BM: It was great. It was fun. It is always fun to win. I love to win the big races on good horses because they are so much fun to ride.
FOTH: What sort of injuries have you had over the years?
BM: I've had multiple injuries. Broke my collarbone 4 times, had a severe concussion, broke my wrist and my foot. The worst was probably my severe concussion as it was pretty bad and took me awhile to come back from it.
FOTH: What are some of the tracks you have ridden at? Are there many tracks in the US that have steeple chase races?
BM: No, not many tracks at all. There is about 5. Churchill, Tampa Bay Downs, Saratoga, Pimlicio and Belmont that is about all.
FOTH: Do you have a favorite track you like to ride at?
BM: My favorite tracks are Keeneland and Churchill. All racing in Kentucky is so fun to be part of because the fans are so into racing and they love the sport. It's fun cause they are into what we are doing.
FOTH: The day before this interview I did some research you on the internet about you. I see you have been to Japan and some other countries. Have you had to adjust your riding style to fit what country you are riding in?
BM: It is much different. I have been to England as well as Japan. It is much different in both countries than America because it is all different. When you go to Japan the racing is so much faster than US racing, which is faster than England racing. The fences in the US are all the same, it is really hard for horses to adjust as fences in Japan are different and they lose time in the air, which makes it hard to compete. In England though, the racing is usually softer. It's harder on a US horse cause they are not used to that ground.
FOTH: How are the crowds over in Japan and England?
BM: The crowds are very much into the racing there.
FOTH: Did you get to see any of the country or did you fly in, race and fly out?
BM: I would just fly in, race and fly out.
FOTH: How long have you ridden for and how much longer would you like to ride for?
BM: I don't guess I'll ride much longer. I have been riding since I was 16 and I'm 33 now.
FOTH: Have you had a favorite horse or trainer you like to ride for?
BM: I have been very fortunate to ride for a lot of good trainers and a lot of good horses. My favorite trainer would be my dad and horse is "Lonesome Glory."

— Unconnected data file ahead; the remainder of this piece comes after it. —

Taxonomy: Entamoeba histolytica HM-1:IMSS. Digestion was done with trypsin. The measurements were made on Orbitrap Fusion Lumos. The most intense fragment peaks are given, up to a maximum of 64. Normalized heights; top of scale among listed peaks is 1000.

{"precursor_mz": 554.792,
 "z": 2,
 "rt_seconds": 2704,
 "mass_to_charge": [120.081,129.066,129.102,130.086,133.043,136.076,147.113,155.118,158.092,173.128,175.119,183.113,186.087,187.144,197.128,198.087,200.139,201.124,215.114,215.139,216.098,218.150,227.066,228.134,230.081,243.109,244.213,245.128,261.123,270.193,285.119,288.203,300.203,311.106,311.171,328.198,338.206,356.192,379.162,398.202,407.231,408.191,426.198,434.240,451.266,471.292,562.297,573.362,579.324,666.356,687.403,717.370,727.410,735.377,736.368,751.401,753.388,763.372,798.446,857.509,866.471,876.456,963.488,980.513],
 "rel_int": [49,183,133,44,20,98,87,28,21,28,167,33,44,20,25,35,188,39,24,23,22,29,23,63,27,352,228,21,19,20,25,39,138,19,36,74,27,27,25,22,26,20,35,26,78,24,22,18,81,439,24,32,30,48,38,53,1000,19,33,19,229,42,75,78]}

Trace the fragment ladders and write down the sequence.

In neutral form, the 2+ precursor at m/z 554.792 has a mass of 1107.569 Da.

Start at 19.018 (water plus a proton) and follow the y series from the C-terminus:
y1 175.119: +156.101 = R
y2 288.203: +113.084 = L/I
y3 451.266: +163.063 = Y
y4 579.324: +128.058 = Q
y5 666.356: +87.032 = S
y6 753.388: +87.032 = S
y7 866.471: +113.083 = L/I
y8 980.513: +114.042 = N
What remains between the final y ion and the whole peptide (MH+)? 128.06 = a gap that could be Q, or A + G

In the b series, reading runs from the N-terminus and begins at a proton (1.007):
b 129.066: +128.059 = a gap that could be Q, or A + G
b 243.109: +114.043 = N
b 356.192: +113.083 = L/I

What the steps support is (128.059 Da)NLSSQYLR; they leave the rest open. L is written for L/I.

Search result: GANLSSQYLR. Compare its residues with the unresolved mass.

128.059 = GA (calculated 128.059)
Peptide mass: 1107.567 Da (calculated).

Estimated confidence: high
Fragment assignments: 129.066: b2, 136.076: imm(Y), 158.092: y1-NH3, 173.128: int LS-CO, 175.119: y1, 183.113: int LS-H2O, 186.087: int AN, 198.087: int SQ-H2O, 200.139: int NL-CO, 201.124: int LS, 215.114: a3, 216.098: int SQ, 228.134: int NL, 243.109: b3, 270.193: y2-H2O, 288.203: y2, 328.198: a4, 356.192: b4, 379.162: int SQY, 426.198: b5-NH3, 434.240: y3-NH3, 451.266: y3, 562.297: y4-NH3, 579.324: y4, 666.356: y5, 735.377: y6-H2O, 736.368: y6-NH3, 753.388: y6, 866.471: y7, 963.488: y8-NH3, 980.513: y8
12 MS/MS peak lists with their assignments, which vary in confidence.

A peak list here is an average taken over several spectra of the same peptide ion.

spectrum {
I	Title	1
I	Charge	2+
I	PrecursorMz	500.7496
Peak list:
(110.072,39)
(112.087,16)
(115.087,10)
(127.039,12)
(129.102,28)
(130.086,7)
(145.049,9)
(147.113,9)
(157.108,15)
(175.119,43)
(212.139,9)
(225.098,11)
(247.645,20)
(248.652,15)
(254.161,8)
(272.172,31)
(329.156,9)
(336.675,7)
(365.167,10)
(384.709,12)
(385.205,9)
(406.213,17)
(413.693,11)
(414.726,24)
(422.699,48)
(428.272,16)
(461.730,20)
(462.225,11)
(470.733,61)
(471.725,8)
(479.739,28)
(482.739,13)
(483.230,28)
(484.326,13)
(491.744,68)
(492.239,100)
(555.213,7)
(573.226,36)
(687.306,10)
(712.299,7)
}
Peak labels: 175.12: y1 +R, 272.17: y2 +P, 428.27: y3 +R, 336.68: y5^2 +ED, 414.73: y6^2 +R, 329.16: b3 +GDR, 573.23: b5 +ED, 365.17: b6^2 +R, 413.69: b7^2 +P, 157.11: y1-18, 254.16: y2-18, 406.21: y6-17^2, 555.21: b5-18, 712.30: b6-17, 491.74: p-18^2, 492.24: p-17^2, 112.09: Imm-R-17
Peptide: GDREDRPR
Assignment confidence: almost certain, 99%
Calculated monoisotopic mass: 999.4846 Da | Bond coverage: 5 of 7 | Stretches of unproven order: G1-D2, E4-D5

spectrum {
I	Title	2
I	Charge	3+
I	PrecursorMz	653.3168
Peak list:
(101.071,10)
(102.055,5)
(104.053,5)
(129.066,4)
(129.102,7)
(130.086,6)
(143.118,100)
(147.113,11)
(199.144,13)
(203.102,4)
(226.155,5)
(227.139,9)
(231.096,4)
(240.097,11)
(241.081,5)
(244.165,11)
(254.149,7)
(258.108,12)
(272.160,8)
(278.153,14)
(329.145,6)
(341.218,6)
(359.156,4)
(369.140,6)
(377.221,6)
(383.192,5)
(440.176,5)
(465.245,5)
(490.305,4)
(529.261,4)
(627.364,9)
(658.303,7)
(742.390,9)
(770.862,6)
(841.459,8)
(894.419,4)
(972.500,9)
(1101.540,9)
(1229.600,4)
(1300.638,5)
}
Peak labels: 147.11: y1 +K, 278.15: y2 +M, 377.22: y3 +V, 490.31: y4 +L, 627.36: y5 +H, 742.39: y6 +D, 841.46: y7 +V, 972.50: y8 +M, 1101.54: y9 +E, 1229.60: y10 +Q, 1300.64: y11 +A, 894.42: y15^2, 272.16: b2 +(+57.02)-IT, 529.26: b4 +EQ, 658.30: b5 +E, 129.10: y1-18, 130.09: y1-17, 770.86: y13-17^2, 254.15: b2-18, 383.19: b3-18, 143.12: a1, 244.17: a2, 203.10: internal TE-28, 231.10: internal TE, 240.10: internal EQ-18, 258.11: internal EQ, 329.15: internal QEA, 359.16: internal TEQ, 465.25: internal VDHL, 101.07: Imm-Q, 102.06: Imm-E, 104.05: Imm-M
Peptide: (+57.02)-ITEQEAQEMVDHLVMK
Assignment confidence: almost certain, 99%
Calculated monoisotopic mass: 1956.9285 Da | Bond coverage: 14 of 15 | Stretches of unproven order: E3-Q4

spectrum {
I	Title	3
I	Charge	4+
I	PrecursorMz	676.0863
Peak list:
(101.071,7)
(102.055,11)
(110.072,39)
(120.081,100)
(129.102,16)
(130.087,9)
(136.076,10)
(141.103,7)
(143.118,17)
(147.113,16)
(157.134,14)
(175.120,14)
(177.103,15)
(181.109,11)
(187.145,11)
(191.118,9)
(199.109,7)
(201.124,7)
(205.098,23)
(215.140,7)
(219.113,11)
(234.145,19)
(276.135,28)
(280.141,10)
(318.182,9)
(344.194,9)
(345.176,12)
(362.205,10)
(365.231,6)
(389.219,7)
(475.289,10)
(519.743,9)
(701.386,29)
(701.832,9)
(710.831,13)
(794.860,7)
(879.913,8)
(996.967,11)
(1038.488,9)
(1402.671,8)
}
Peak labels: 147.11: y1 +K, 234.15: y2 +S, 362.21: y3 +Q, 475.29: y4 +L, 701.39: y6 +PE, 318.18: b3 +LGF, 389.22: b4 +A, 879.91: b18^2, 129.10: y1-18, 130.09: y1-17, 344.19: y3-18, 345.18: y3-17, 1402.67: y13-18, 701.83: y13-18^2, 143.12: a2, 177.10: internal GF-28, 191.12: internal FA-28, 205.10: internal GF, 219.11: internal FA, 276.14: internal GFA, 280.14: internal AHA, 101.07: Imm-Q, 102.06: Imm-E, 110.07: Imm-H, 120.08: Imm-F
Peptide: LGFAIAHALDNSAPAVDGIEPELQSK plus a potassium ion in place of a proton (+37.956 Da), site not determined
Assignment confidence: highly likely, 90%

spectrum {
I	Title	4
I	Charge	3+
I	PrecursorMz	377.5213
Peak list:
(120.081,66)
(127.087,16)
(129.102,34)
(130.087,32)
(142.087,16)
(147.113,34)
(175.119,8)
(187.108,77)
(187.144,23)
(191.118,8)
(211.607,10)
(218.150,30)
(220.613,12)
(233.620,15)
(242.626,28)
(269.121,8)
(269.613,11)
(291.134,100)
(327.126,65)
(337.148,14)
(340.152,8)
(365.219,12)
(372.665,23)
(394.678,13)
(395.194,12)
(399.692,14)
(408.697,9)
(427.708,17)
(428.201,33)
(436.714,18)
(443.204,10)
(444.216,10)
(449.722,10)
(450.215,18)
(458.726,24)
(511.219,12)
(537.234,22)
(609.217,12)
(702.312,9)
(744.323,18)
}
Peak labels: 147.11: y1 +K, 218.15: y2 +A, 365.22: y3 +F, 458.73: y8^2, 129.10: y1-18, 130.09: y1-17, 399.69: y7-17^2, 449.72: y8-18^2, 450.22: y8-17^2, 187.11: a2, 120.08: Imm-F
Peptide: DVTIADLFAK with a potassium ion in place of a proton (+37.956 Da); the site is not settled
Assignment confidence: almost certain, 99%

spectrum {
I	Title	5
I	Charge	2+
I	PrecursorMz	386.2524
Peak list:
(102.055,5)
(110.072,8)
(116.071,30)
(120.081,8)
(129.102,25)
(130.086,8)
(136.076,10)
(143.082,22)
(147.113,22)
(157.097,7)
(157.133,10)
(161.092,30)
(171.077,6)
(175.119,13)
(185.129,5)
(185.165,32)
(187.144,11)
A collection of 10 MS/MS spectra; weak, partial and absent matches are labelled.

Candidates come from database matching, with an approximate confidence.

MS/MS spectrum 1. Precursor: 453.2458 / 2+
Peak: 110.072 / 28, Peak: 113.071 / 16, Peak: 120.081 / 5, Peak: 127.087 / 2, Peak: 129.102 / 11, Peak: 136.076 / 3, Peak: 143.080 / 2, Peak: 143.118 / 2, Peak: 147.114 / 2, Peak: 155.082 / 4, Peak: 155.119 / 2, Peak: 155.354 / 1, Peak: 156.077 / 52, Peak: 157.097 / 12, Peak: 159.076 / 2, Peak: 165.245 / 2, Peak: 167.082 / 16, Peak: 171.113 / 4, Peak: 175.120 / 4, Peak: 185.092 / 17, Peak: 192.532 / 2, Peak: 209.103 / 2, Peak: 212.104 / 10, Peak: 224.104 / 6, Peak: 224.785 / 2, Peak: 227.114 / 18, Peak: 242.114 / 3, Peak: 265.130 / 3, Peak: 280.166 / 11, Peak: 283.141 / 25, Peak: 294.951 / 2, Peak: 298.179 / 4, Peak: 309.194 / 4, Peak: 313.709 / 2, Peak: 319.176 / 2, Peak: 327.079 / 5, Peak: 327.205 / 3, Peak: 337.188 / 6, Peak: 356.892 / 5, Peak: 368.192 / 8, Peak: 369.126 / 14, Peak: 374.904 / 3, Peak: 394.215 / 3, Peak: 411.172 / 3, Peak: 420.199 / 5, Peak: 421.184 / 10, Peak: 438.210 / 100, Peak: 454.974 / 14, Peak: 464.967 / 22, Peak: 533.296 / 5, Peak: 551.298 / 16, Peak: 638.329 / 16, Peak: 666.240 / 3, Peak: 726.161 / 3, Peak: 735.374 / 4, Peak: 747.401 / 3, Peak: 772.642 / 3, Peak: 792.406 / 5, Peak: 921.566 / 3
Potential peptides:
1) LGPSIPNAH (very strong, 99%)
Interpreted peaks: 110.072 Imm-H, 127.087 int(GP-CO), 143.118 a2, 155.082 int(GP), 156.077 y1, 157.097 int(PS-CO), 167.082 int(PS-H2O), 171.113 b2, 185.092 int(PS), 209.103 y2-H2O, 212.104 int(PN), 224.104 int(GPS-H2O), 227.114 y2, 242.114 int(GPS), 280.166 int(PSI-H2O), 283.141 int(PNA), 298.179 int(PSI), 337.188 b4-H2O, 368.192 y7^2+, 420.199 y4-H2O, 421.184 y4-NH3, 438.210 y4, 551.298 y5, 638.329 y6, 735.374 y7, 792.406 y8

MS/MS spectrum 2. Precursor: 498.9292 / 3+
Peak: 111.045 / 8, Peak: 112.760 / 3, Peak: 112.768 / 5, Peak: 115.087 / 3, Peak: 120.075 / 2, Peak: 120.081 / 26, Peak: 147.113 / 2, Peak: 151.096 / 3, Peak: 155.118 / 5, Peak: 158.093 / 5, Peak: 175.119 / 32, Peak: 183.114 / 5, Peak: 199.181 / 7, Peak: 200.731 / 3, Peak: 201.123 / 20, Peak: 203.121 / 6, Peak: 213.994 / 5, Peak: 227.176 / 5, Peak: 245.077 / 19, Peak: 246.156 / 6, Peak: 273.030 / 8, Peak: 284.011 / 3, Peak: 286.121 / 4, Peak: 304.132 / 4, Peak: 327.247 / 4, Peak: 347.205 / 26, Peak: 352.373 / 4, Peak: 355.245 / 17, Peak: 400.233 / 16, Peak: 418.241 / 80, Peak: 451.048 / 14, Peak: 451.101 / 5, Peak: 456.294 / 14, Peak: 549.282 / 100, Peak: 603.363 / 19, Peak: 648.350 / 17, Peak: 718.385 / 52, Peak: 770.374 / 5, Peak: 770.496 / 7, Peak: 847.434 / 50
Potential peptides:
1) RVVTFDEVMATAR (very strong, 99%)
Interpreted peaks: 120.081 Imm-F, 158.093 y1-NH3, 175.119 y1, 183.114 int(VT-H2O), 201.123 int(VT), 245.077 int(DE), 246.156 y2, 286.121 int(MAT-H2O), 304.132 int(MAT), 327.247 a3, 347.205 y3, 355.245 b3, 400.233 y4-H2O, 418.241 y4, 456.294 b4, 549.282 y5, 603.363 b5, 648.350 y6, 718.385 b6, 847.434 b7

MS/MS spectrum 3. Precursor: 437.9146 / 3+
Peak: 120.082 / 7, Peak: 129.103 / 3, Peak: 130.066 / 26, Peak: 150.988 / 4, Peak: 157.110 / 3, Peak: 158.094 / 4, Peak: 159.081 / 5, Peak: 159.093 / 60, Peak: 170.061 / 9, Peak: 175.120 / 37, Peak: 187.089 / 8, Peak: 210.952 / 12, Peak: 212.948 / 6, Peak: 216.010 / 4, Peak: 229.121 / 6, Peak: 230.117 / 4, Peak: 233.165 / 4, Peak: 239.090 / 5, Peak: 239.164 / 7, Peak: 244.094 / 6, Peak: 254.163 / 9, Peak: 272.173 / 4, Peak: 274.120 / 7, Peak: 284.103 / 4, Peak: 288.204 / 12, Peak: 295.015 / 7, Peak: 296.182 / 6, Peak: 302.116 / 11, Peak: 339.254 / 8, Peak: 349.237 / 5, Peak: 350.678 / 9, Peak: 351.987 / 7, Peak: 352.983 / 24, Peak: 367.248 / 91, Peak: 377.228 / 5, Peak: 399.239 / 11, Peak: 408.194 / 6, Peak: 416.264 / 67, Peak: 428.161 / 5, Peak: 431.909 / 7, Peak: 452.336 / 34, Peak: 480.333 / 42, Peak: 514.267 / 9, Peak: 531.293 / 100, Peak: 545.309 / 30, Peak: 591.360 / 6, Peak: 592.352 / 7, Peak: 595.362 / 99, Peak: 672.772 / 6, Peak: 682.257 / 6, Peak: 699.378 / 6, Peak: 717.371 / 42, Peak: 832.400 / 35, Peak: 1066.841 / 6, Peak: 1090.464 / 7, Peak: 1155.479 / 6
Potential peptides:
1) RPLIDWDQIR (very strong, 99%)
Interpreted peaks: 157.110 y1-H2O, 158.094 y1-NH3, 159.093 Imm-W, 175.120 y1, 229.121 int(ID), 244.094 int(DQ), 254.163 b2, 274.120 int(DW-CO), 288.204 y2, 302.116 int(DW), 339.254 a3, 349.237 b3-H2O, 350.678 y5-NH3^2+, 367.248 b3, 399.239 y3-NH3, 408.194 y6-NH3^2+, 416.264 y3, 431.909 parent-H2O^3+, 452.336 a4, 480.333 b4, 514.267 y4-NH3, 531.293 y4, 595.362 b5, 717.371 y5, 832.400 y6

FOTH: What advice would you give to a girl who wanted to be a jockey?
BM: She better want to work hard. Be determined cause it is a demanding sport. It is a demanding way of life. If your a steeple chase jockey your riding once a week. The rest of the time youíre working.
FOTH: Do you feel female riders get the respect they deserve or no?
BM: I think it's a very earned respect. Once you earn it, your respected. I'm very lucky as I am treated well, but it is something that I earned. When I started out people didn't take me for real. It was harder when I started out even though their had been ladies that had done well, they had not ridden as much as I rode, so the guys back then, their egos were hurt, but I have done it for so long, it's no longer a disgrace when a woman beats them in races. For girls starting out they may not get the opportunities as if it is a choice between a girl and a guy, the guy usually gets it. But if they stay at it and show they really want it, they may be given a chance to do it.
FOTH: Do you get nervous before a race?
BM: I don't get nervous, I get excited. Once youíre up on the horse you pretty much concentrate on getting everything done smoothly.
FOTH: Do you plan on staying involved in horse racing after you retire?
BM: I don't really know what else I would do so I really can't say. I'll always be involved in horses somehow, because it is just in my blood.
FOTH: Looking back now, was being a jockey harder or easier than you thought?
BM: It is much harder than I thought it would be.
FOTH: Do you have any hobbies or things you like to do when your away from horse racing?
BM: I love to go running. That is basically about it. I work all day long so I never have much free time. In the winter when I go to Florida and I just gallop in the mornings I run in the afternoon or play tennis.
FOTH: Any other female riders you like?
BM: I loved Julie Krone. I rode a lot with her when I was young. I donít see many other riders especially now.
FOTH: Blythe thanks for the very interesting interview. Any last words?
BM: No, but I want to say I didn't mean to sound arrogant like when we were talking about woman gaining respect in the sport. I think it is a hard thing that woman have to earn respect, but please don't think I think I'm anything special or think I get respect because that is not what I meant.
FOTH: I did not think you came across that way.
BM: I have been lucky to ride some very good horses so that is what I meant to say. Also good luck with your website and I hope to see a copy of it when you post my interview.
Blythe Miller with the cup after winning the Breeder's Cup Steeplechase.
Back to our main page